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The law refers to the term ‘limitation period’. This term is defined as the maximum period of time which can elapse from the time of a cause of action arising until the commencement of court proceedings pertaining to that cause of action: s12 Limitation Act 2005 (WA). It operates to prevent a potential plaintiff from bringing an action after a substantially long period of time after it first arises. If this cause of action were to be permitted to go ahead in these circumstances it could have a problematic effect on the administration of the court proceedings as it relates to the evidence presented, namely, the availability of witnesses and documents and the accuracy of detail which is the subject of the evidence.
A practical example is the 6 year limitation period as stated in the Trade Practices Act 1974 (Cth). If a party was to be subjected to unconscionable conduct as defined in the Act, and this conduct occurred on June 30, 2000, that party could only succeed in bringing its cause of action before the court, under the applicable provision in the Act, if it did so by June 30, 2006. At any time after that it would be open to the other side to plead the expiry of the limitation period as a defence, on which they would succeed, if judicial discretion was not exercised to extend the duration of the period. If the defence was not originally pleaded by that party, the court has a very wide discretion to allow an amendment to the defence so that it can be pleaded: Grimwade v Davidson  Aust Torts Reports 61,385 (81-278).
All Australian States have specific pieces of legislation which deal with limitation periods across a wide range of areas (the Western Australian statutes are the Limitation Acts of 1935 and 2005). However, there is no limitation period that applies across the board. Different causes of action across various areas of the law have varied limitation periods that apply as dictated by specific and general legal policy. It should also be noted that some pieces of legislation give the presiding judge the discretion to extend the limitation period if this is “just and reasonable” in the circumstances: Commonwealth v Smith  NSWCA 478. The limitation period can also be shortened in the same way as it can be extended: Part 3 Limitation Act 2005 (WA).
These Statutes of Limitation and Case Law demonstrate the various applications of the principle to the different areas of the law, the most practical and important which deserve mention here.
The limitation period applicable to this area of the law differs depending on whether a simple contract or a deed is involved. With simple contracts the time period is 6 years calculated from the point of breach. With deeds a longer period applies (12 to 20 years depending on the jurisdiction). Expiry of the applicable limitation period does not discharge the contract; it merely terminates the right to sue. Unless a court can be persuaded to extend time, the right of action simply lapses.
An action to recover land cannot be commenced if 12 years have elapsed since the cause of action accrued: s19 Limitation Act 2005 (WA).
An action for damages relating to a personal injury to a person cannot be commenced if 3 years have elapsed since the cause of action accrued: s14(1) Limitation Act 2005 (WA). An action under the Fatal Accidents Act 1959 (WA) for damages relating to the death of a person cannot be commenced if 3 years have elapsed since the death: s14(2) Limitation Act 2005 (WA).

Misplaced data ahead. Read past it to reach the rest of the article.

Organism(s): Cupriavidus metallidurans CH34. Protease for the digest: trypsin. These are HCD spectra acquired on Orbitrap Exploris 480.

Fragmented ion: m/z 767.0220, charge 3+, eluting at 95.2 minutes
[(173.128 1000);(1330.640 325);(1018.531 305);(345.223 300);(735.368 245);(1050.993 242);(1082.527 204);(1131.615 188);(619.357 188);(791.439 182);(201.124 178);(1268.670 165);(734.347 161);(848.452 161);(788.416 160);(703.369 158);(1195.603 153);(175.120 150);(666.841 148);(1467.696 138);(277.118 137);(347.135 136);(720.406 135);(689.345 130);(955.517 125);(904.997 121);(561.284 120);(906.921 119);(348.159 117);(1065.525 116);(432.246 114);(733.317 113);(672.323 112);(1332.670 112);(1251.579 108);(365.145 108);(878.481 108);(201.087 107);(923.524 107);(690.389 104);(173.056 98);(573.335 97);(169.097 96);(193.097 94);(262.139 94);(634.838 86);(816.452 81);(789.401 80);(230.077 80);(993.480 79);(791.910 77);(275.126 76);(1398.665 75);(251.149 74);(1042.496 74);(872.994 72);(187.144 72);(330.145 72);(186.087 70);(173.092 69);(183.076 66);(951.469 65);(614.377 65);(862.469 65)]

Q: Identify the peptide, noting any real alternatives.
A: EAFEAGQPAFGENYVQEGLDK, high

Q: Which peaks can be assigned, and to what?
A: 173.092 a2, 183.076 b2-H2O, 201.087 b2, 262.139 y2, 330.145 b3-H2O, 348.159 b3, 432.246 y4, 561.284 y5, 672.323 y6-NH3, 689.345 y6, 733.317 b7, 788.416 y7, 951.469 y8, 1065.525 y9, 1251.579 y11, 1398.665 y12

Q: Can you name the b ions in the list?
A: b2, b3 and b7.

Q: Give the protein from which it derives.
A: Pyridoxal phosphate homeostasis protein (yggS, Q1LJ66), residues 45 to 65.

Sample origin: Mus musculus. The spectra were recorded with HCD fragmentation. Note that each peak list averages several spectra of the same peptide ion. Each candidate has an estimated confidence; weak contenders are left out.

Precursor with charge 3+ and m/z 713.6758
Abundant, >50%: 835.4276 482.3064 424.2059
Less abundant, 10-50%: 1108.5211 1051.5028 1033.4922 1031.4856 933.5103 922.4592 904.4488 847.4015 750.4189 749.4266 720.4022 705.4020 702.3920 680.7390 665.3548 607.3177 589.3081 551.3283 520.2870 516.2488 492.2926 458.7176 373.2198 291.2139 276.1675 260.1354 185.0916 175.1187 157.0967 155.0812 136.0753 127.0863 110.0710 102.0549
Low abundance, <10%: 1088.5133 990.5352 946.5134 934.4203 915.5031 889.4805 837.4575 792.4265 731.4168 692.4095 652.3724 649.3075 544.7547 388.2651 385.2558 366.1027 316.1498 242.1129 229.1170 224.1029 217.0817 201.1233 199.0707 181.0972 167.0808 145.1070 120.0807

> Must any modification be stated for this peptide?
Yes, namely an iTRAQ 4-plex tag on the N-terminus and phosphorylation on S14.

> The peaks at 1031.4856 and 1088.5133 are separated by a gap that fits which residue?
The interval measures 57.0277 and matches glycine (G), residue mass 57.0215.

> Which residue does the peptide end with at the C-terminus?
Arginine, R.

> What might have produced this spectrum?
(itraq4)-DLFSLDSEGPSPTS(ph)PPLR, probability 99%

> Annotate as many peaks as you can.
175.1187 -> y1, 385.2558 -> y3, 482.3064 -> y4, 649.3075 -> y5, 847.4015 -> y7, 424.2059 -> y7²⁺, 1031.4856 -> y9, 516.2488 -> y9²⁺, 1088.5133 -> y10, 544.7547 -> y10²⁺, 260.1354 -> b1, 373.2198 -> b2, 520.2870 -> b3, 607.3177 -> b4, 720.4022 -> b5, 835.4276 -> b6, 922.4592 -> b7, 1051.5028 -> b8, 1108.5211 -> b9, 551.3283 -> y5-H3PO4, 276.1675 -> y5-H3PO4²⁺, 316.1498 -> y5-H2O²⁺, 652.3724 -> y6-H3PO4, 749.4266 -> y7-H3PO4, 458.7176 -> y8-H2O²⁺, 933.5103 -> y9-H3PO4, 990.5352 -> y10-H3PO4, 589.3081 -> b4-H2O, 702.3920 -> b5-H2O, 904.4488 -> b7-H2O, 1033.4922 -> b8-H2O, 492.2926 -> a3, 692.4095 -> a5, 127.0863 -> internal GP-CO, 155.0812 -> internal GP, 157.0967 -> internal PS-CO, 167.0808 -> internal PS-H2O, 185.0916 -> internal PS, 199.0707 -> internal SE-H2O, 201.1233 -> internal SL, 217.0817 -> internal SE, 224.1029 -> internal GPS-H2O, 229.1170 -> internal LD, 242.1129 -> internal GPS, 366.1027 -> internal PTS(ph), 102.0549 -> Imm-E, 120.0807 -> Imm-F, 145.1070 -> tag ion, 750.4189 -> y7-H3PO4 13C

S 82(2) of the Trade Practices Act 1974 (Cth) states that an action for damages must be commenced within 6 years from the date on which the cause of action first arises. It was stated in the 2003 case of Kalgoorlie Consolidated Gold Mines Pty Ltd v F L Smidth Inc. by Hasluck J that loss or damage is the basis of a cause of action under s 82(1) and therefore a cause of action does not accrue until actual loss or damage is sustained. Another principle that came out of this case was that when conduct causes numerous losses which occur at different times, the right to recover the amount of each loss accrues only when the particular loss accrues.
In the 2005 case of Energex Ltd v Alstom Ausralia Ltd, the Federal Court considered the meaning of the term “suffers” in the context of s 82(1). It was held that it would be stretching the construction of the section to breaking point to import, through the word “suffer”, an element of awareness of loss necessary to complete the cause of action.
The High Court, in the 2004 case of Murphy v Overton Investments Pty Ltd, clarified the meaning of “loss” or “damage” as expressed in s 82. It was held that these terms are not to be given a narrow meaning. It was also held that the loss or damage is not confined to economic loss and includes a reference to injury. They also made the point that it is necessary to identify the detriment that is said to constitute the loss or damage, and that the mere risk of loss is not in itself a category of loss.
S 82 does not operate to extinguish, at the end of the relevant period, a claim which is based on a cause of action created by that section, it only operates to bar the remedy: PLS Industries Ltd v Simplot Australia 174 FLR 111.
The Corporations Act 2001 (Cth) imposes a 6 year limitation period on an applicant from the time a cause of action arises as a result of specific corporate misconduct: s1325(4).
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